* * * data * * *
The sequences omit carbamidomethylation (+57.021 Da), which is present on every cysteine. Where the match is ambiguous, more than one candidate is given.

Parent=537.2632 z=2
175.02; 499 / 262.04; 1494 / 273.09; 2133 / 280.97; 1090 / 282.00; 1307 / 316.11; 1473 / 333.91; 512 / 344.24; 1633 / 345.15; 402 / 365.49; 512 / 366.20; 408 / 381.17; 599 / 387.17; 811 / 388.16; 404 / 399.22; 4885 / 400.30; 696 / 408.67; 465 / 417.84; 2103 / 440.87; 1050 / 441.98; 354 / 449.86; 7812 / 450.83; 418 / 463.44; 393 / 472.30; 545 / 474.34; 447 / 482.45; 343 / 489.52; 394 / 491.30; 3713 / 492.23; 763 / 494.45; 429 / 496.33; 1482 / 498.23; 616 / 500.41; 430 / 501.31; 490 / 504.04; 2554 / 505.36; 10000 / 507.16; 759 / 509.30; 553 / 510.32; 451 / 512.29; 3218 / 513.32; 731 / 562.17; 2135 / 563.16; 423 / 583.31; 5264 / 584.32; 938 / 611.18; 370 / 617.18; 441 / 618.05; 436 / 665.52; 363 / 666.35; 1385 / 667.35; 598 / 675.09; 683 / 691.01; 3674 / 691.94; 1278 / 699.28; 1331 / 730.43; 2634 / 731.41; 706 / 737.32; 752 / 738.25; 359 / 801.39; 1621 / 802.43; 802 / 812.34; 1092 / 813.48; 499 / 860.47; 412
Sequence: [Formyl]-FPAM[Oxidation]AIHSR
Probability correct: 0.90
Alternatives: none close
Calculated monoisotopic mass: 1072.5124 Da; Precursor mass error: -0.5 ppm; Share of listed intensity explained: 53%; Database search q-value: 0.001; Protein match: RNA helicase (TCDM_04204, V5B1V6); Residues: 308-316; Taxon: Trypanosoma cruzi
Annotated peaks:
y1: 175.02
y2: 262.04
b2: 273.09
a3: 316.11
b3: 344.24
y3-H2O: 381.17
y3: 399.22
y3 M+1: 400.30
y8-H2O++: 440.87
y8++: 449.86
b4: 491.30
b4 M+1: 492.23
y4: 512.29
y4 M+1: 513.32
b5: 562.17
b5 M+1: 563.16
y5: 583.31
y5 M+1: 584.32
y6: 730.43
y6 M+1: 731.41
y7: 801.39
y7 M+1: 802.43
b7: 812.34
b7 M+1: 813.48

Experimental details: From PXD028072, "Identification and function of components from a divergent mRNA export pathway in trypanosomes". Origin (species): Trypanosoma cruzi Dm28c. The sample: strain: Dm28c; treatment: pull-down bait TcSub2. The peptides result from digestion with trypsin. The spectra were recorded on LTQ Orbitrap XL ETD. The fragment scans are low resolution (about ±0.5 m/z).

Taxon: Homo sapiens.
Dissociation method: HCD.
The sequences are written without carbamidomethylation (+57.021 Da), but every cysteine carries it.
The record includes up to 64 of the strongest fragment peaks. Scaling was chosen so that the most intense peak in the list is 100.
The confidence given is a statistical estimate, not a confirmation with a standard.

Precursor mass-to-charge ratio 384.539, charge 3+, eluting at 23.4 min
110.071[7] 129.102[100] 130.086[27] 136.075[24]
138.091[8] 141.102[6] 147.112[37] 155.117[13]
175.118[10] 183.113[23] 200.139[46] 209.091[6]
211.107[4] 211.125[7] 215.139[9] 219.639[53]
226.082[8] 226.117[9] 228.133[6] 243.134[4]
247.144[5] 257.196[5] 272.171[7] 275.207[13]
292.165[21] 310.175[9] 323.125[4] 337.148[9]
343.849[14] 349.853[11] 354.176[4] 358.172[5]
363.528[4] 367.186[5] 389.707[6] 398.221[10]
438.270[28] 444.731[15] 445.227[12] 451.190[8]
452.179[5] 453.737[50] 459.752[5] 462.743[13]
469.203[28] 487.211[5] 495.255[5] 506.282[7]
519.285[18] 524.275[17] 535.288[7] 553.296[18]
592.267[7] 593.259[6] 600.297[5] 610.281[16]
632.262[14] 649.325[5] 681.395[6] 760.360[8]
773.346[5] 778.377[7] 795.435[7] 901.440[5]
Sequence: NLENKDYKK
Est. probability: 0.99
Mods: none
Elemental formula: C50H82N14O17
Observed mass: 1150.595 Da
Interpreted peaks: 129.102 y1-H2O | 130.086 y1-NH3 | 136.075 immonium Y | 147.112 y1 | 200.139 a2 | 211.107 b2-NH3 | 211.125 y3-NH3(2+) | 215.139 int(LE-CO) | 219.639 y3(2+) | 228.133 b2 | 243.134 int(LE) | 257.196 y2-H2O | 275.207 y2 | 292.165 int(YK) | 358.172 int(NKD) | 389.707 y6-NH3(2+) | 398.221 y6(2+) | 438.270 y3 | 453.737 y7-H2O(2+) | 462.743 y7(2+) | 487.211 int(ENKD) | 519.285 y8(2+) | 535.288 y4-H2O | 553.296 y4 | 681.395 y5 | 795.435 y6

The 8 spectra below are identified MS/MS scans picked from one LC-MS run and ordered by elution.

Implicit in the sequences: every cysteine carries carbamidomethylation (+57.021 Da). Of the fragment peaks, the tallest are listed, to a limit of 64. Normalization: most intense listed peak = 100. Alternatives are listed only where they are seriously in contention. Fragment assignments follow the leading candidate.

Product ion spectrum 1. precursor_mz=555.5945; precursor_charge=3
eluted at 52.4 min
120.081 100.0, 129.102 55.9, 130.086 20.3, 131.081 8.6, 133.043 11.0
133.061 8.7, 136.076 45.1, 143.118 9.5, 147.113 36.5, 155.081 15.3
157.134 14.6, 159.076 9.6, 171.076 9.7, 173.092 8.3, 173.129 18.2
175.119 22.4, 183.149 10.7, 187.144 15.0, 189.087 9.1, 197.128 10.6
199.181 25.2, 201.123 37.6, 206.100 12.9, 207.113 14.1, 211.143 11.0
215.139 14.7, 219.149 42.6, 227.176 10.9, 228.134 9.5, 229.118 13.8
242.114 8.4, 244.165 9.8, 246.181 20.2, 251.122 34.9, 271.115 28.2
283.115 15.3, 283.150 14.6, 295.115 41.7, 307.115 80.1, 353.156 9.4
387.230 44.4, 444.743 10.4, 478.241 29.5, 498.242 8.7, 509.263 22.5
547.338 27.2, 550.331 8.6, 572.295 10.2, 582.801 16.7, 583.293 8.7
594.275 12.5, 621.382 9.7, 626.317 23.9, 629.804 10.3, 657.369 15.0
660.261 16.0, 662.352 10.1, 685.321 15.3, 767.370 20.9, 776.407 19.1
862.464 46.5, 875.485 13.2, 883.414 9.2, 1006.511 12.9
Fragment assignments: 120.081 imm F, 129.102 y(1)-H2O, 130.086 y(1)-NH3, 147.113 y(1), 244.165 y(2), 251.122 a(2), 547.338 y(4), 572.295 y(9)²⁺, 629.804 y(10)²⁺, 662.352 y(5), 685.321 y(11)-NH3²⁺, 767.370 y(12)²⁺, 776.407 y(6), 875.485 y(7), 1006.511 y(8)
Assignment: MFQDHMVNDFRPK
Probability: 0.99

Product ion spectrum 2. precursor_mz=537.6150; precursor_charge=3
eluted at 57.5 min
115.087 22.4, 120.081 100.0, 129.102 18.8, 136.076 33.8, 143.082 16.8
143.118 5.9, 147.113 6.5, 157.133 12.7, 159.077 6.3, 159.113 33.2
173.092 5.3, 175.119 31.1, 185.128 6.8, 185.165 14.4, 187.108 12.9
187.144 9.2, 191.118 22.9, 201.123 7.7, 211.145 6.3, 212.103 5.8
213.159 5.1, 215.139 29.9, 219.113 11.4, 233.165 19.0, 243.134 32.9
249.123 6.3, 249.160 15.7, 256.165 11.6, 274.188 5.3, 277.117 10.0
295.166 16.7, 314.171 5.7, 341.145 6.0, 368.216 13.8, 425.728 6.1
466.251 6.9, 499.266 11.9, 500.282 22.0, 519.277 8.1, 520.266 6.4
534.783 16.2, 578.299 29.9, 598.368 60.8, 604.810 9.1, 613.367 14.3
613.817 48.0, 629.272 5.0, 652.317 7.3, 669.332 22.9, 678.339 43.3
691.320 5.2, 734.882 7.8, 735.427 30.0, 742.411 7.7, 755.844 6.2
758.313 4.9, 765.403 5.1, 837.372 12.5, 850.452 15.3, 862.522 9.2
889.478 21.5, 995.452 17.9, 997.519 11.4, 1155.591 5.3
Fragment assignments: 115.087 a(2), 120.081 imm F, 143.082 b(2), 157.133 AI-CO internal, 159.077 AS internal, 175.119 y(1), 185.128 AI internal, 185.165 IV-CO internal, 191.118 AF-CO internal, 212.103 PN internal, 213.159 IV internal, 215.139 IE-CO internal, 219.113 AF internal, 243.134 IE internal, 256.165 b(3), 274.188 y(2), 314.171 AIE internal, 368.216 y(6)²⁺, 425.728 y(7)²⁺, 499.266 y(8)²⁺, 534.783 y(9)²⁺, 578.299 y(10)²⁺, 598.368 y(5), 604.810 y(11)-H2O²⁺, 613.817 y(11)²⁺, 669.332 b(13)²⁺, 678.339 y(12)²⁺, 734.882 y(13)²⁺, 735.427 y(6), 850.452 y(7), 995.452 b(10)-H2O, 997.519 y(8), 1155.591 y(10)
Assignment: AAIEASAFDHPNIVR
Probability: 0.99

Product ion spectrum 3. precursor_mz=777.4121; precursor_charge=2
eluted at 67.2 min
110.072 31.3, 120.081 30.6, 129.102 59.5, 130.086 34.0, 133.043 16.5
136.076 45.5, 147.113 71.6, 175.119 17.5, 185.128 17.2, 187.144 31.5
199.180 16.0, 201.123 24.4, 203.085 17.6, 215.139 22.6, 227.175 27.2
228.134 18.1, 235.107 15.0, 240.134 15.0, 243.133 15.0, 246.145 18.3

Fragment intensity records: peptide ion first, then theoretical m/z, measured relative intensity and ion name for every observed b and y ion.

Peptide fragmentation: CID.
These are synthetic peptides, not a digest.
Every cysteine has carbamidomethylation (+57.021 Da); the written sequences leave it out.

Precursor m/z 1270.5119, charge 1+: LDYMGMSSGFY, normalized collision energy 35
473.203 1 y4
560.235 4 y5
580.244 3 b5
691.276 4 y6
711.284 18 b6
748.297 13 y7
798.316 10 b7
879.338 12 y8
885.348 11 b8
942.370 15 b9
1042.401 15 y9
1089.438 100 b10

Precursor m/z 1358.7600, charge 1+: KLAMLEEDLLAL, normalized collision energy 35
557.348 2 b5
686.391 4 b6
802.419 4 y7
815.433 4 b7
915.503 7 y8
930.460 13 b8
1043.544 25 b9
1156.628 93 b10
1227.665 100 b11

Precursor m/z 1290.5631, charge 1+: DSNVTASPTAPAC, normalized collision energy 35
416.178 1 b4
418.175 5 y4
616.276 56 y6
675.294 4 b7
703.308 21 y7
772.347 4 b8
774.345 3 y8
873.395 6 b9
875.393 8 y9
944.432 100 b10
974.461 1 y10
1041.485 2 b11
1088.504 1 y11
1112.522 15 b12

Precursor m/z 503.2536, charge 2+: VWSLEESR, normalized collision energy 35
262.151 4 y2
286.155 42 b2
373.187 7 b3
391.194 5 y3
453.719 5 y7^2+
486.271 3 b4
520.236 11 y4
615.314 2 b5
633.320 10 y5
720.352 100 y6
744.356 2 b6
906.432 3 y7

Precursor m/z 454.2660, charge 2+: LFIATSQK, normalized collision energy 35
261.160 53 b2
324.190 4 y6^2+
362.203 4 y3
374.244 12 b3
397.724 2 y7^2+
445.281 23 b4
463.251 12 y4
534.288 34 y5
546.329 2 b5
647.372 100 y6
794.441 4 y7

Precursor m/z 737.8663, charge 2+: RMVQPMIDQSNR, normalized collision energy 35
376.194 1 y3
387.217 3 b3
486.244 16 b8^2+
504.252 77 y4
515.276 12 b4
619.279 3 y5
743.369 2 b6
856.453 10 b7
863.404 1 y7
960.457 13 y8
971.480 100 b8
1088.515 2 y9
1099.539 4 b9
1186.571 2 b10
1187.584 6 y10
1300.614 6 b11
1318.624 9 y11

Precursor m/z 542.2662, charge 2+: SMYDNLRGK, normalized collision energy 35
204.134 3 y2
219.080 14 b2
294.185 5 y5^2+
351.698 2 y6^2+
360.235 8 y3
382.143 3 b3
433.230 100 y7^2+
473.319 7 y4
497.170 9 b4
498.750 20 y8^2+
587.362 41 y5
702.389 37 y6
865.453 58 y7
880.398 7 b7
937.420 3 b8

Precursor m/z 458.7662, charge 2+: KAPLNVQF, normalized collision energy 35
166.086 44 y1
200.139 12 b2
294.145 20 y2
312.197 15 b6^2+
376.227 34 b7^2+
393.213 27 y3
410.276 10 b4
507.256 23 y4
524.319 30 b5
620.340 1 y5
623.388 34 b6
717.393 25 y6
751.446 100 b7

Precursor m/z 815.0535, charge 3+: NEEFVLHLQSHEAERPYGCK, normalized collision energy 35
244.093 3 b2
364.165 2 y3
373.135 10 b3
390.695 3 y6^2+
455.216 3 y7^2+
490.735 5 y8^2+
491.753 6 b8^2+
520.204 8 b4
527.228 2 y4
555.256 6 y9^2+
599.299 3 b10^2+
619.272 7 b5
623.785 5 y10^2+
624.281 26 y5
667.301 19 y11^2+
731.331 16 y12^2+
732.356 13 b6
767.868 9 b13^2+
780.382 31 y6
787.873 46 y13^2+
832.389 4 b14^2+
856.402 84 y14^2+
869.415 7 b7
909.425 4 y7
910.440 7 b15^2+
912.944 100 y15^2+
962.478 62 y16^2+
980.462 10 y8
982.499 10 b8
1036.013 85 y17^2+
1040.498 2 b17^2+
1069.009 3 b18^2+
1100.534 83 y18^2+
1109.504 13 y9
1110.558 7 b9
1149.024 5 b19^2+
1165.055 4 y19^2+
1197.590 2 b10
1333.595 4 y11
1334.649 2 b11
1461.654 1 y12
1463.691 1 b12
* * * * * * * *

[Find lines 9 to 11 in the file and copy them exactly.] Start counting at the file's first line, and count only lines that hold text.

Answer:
y1: 175.02
y2: 262.04
b2: 273.09